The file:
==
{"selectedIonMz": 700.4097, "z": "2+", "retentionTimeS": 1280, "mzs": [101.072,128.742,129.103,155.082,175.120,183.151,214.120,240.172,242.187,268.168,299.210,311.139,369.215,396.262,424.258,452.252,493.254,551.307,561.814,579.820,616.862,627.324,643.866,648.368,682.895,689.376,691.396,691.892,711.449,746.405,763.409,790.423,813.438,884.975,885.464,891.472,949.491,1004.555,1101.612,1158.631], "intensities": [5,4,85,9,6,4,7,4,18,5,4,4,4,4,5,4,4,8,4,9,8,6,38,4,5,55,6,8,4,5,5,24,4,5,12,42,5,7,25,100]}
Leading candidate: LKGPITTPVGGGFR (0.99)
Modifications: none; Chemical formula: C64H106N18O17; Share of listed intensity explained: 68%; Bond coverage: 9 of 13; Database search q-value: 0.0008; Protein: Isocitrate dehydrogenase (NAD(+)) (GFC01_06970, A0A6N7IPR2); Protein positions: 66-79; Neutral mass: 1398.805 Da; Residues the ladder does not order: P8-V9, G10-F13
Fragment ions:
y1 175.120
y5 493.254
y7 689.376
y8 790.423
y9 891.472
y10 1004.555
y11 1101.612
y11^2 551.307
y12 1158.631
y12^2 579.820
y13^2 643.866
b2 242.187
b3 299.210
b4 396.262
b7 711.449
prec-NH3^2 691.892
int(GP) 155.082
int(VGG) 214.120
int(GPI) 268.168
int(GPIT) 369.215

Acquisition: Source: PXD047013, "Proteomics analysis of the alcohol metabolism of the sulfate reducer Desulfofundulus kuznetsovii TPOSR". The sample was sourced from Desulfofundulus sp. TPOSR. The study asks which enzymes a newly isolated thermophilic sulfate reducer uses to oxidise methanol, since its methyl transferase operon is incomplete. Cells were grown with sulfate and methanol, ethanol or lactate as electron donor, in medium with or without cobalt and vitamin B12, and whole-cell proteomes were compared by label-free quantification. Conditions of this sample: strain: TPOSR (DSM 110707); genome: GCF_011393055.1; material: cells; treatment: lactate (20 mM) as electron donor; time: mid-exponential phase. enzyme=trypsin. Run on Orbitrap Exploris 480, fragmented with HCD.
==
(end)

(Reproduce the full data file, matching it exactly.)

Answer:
{"selectedIonMz": 700.4097, "z": "2+", "retentionTimeS": 1280, "mzs": [101.072,128.742,129.103,155.082,175.120,183.151,214.120,240.172,242.187,268.168,299.210,311.139,369.215,396.262,424.258,452.252,493.254,551.307,561.814,579.820,616.862,627.324,643.866,648.368,682.895,689.376,691.396,691.892,711.449,746.405,763.409,790.423,813.438,884.975,885.464,891.472,949.491,1004.555,1101.612,1158.631], "intensities": [5,4,85,9,6,4,7,4,18,5,4,4,4,4,5,4,4,8,4,9,8,6,38,4,5,55,6,8,4,5,5,24,4,5,12,42,5,7,25,100]}
Leading candidate: LKGPITTPVGGGFR (0.99)
Modifications: none; Chemical formula: C64H106N18O17; Share of listed intensity explained: 68%; Bond coverage: 9 of 13; Database search q-value: 0.0008; Protein: Isocitrate dehydrogenase (NAD(+)) (GFC01_06970, A0A6N7IPR2); Protein positions: 66-79; Neutral mass: 1398.805 Da; Residues the ladder does not order: P8-V9, G10-F13
Fragment ions:
y1 175.120
y5 493.254
y7 689.376
y8 790.423
y9 891.472
y10 1004.555
y11 1101.612
y11^2 551.307
y12 1158.631
y12^2 579.820
y13^2 643.866
b2 242.187
b3 299.210
b4 396.262
b7 711.449
prec-NH3^2 691.892
int(GP) 155.082
int(VGG) 214.120
int(GPI) 268.168
int(GPIT) 369.215

Acquisition: Source: PXD047013, "Proteomics analysis of the alcohol metabolism of the sulfate reducer Desulfofundulus kuznetsovii TPOSR". The sample was sourced from Desulfofundulus sp. TPOSR. The study asks which enzymes a newly isolated thermophilic sulfate reducer uses to oxidise methanol, since its methyl transferase operon is incomplete. Cells were grown with sulfate and methanol, ethanol or lactate as electron donor, in medium with or without cobalt and vitamin B12, and whole-cell proteomes were compared by label-free quantification. Conditions of this sample: strain: TPOSR (DSM 110707); genome: GCF_011393055.1; material: cells; treatment: lactate (20 mM) as electron donor; time: mid-exponential phase. enzyme=trypsin. Run on Orbitrap Exploris 480, fragmented with HCD.